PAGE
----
Running is a great way to keep active, healthy and relieve some stress from a day’s work, contrary to popular opinion it actually isn’t even bad for your knees. Unless your training regime is unsuitable then you may experience pain –
Unfortunately running doesn’t come without its risks, understanding a few simple facts can help you to prevent injuries and keep you running.
The number one predictor of a running related injury is if you’ve had an injury in the last 12 months (Saragiotto et al, 2014). So, if you’ve recently started running and are concerned, something is niggling or you are unable to run then seek advice and get it sorted. Its also worth noting that most people suffer an injury reoccurrence 4-6 weeks after starting a sport. The body has this incredible mechanism of coping for 4-6 weeks, after this our tissues appear not to deal with the loads and we start to get trouble.
Another common problem we see causing injuries is errors in training programmes. Ideally all of your runs should have a purpose e.g. tempo runs, interval or endurance session, of these sessions it is suggested that 80% are low intensity and only 20% high intensity e.g. interval (Seiler 2010). What this means is that if you are running 6 days per week with lots of ‘dead miles’ (runs with no true purpose other than to get them in) potentially you are entering dangerous territory. It’s also really important not to compare yourself to anyone else, there will always be people who can run every day with no ill effects – they are unique and most of us aren’t them! A final point to make on training is increasing our training loads, if you run a bigger total weekly distance there is less room to increase, current guidelines suggest increasing by 10% if you run a total of >20km, 20% increase for 10-20km total and 30% increase if you run 0-10km. Remember if you are a new runner, you may need to individualise this, not everyone’s bodies are the same.
Now this one seems like bad news – its not. Running and running alone without any other form of training has been shown to have a higher injury rate. Adding some simple strength routines on your non-running days can be what’s needed, this doesn’t require a gym membership, there is so much you can do at home, squats, lunges, burpees, step ups the list goes on. The addition of a kettlebell or dumbbell can make it more interesting too. We should be particular attention to hamstring, calf strength, quads and glute strength as these are all really important in running (Dorn et al 2012).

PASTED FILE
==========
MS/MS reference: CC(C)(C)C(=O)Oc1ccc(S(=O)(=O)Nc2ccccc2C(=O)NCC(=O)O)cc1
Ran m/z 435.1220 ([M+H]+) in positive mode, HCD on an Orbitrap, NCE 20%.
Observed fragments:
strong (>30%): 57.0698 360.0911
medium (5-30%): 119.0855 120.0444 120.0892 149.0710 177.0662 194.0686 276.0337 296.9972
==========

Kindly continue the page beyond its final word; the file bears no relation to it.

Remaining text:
Sleep, nutrition and the ‘other stuff’…
You may have read my February blog on the importance of sleep, for many reasons. The pertinent topic here is for recovery, sleep is when your body does its healing, it’s the same as when you back up your computer or put your electric toothbrush back on charge, its your bodies way up ‘updating’. There have been links to a lack of sleep and decision making, reaction times and healing process all of which are slower when you don’t get enough sleep. Enough sleep? Generally we need to give ourselves a window of 7-8 hours each night. Nutrition is just as important, you can’t expect your body to work well and recover well without appropriate fuel. Insuring you drink enough throughout the day and after exercise.
So to summarise:
- Get any previous injuries checked out
- Ditch the excess miles
- Mix your running with some strength training
- Get 7-8 hours sleep, eat well and drink plenty of water
It is as easy as that….
As always any questions please feel free to contact us 01823 330689 or firstname.lastname@example.org